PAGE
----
In this study, we showed that loss of Drosha reduces VSMC proliferation. Similarly, we found that loss of DGCR8 or Dicer in VSMCs also inhibits cell proliferation as reported previously [9], [10]. However, our studies demonstrated that loss of Drosha or Dicer does not induce VSMC apoptosis in the wall of blood vessels, whereas loss of DGCR8 does. These findings suggest that DGCR8 plays a more important role in VSMCs than that of Drosha or Dicer, both of which demonstrated a distinct role in maintaining cellular homeostasis by regulating cell proliferation and apoptosis.

Loss of Drosha in VSMCs inhibits VSMC marker gene expression, a similar finding in DGCR8 and Dicer VSMC-specific cKO mice [9], [10]. Therefore, disruption of the miRNA biogenesis pathways by deleting Drosha, DGCR8, or Dicer reduces VSMC marker gene expression, subsequently regulating cell contraction, which has been shown in our DGCR8 knockout VSMCs [9] and Dicer-inducible VSMC-specific knockout mice [16]. So far, the molecular mechanism of how Drosha, DGCR8, and Dicer regulate cell proliferation and differentiation is still unknown. However, miR-143 and miR-145 were significantly downregulated in Drosha KO VSMCs compared to controls. Previous studies showed that miR-143/145 contributed to the VSMC phenotypic modulation by enhancing VSMC marker gene expression including SMA, SM22, and CNN1 [12], [17]. Our data indicate that downregulation of VSMC marker genes in Drosha KD cells can be partially rescued by introducing miR-145 expression, suggesting that loss of miR-145 in Drosha KO partially contributes to VSMC marker gene reductions.

Loss of Drosha in VSMCs Attenuates the Cell Survival Pathways ERK1/2 and AKT

Previous studies showed that the miRNA pathway crosstalks with the TGFβ cellular pathway [18]. We also showed in recent studies that disruption of Dicer or DGCR8 in VSMCs attenuated two cell survival pathways ERK1/2 and AKT [9], [10]. Similarly, we found that loss of Drosha attenuates both pathways in VSMCs in vitro and in vivo. Our data from Drosha, DGCR8, and Dicer cKO mice suggest that disruption of the miRNA biogenesis pathway by deleting Drosha, DGCR8, or Dicer impairs the miRNA biogenesis pathway, subsequently attenuates cellular survival pathways, thus reducing cell proliferation. In our previous work, we showed that loss of DGCR8 leads to significant downregulation of the miR-17/92 cluster in VSMCs of DGCR8 cKO mice compared to controls, which may partially contribute to reduced cell proliferation by attenuating ERK1/2 and AKT pathways. Previously, we showed that miR-21 activates the PI3/AKT pathway by targeting PTEN in VSMCs [19]. miR-21 was also shown to activate the ERK1/2 pathway by targeting Sprout 1/2 in VSMCs [20], [21]. However, miR-21 is not the most downregulated miRNA in Drosha cKO mice, although it was significantly downregulated as we confirmed by real-time RT-PCR. It is not clear if dysregulated miRNAs directly regulate ERK1/2 and PI3K/AKT pathways; further investigation is required. Our bioinformatics analysis indicates that loss of Drosha in VSMCs leads to the downregulation of the majority of miRNAs and dysregulation of multiple signaling pathways including the MAPK and WNT pathways.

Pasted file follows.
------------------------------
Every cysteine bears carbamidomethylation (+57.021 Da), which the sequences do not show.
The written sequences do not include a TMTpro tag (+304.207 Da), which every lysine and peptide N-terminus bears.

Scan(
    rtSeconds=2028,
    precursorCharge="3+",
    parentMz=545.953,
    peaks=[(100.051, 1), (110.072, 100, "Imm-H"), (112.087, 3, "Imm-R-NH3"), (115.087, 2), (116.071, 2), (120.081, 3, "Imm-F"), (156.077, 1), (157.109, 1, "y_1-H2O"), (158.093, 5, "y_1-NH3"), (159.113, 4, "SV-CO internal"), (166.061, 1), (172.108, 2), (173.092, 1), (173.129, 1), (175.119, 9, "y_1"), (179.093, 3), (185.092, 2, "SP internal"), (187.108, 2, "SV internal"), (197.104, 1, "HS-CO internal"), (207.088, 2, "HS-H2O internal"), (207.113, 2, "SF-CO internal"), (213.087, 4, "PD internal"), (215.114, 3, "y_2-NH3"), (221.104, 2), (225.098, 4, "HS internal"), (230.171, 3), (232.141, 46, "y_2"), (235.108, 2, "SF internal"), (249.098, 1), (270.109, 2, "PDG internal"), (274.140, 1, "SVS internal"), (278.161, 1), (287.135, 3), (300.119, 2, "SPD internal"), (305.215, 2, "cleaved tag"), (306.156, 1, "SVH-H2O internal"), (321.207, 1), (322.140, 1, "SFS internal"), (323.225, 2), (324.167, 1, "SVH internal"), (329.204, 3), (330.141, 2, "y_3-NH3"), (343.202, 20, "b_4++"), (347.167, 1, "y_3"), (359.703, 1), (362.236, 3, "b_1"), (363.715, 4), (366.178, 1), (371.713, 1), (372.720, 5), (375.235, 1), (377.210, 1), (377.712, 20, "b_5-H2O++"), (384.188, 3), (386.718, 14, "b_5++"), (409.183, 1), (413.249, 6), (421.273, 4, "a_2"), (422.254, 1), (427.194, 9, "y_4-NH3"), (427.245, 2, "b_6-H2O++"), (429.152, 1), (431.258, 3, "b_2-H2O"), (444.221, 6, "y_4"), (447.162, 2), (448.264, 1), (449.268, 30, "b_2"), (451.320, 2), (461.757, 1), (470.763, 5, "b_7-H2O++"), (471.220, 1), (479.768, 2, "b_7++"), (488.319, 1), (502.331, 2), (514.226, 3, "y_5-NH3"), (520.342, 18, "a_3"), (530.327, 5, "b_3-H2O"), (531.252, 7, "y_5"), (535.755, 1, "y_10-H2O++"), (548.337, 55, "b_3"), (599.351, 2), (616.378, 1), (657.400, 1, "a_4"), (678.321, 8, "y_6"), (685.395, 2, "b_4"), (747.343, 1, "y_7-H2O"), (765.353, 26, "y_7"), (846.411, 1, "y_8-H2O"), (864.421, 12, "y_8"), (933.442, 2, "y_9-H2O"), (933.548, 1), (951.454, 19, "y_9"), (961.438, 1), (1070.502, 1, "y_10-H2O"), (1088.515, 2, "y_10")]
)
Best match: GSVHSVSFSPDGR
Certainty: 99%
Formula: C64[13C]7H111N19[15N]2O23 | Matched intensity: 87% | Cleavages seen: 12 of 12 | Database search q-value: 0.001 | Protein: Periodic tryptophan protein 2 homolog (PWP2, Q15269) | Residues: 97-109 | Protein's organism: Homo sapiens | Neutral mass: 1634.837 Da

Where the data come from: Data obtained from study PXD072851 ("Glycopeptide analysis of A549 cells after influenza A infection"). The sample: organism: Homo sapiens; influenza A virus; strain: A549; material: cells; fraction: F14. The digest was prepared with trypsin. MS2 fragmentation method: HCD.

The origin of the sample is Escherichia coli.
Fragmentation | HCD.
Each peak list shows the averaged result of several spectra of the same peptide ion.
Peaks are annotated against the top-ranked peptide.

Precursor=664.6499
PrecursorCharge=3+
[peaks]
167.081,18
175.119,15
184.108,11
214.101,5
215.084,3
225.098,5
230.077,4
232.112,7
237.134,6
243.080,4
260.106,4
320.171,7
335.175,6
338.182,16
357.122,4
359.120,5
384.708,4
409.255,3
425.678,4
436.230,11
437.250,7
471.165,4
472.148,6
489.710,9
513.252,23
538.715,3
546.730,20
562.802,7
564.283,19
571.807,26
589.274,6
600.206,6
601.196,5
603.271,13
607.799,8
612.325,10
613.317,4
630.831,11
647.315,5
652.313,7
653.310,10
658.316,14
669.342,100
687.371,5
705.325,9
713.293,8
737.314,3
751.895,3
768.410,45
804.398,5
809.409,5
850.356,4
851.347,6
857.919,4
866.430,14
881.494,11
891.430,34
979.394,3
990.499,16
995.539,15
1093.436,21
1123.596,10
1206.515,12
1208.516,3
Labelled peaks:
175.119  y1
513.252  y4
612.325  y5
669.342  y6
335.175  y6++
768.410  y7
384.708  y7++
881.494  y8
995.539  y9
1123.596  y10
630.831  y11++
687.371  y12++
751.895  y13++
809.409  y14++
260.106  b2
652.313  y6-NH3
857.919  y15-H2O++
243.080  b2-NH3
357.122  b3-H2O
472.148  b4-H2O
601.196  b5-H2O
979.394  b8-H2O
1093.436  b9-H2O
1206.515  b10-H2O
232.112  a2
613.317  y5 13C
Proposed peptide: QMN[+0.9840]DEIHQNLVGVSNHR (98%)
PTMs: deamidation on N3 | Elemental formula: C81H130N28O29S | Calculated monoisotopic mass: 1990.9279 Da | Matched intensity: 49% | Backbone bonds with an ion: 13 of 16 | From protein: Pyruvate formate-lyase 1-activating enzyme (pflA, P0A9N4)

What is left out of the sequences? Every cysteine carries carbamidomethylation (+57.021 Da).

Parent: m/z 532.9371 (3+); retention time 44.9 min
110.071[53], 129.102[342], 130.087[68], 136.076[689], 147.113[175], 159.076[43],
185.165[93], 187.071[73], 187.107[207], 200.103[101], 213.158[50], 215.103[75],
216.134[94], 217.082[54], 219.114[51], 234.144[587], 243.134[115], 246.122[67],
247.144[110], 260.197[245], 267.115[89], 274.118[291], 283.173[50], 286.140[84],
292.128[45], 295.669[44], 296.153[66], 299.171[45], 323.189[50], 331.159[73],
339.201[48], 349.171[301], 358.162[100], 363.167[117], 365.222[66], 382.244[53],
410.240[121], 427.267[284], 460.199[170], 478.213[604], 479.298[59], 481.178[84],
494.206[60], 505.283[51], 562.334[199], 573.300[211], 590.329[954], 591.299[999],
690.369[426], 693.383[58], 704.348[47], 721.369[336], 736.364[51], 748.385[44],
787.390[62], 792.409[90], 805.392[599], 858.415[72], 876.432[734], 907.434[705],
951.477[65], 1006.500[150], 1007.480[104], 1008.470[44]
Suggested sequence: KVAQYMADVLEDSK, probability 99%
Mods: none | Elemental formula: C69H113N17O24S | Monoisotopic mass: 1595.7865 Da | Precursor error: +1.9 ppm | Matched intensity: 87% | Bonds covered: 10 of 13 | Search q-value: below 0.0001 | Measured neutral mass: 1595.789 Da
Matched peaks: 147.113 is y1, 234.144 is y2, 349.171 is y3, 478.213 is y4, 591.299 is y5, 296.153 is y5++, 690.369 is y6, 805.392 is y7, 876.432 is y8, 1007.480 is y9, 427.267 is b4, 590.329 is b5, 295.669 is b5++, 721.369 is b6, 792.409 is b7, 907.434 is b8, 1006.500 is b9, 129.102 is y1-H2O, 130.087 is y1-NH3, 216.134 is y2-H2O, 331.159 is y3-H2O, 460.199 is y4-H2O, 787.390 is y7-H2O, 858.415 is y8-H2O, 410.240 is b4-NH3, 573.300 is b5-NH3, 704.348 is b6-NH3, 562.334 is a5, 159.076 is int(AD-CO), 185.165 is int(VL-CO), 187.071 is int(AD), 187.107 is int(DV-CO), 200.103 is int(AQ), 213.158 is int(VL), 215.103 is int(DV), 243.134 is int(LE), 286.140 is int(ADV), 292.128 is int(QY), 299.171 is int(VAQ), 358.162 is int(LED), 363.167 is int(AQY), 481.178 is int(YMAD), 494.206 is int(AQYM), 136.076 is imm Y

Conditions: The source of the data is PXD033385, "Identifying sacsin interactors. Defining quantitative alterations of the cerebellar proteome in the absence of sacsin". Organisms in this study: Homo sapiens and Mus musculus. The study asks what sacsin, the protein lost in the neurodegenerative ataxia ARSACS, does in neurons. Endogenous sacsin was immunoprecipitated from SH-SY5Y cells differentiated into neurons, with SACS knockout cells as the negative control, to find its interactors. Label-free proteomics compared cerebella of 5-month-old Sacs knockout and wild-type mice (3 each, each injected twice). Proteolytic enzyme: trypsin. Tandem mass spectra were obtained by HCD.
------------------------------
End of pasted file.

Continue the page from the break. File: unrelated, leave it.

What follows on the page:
miRNA Expression Profiles were Dysregulated in Drosha cKO Mice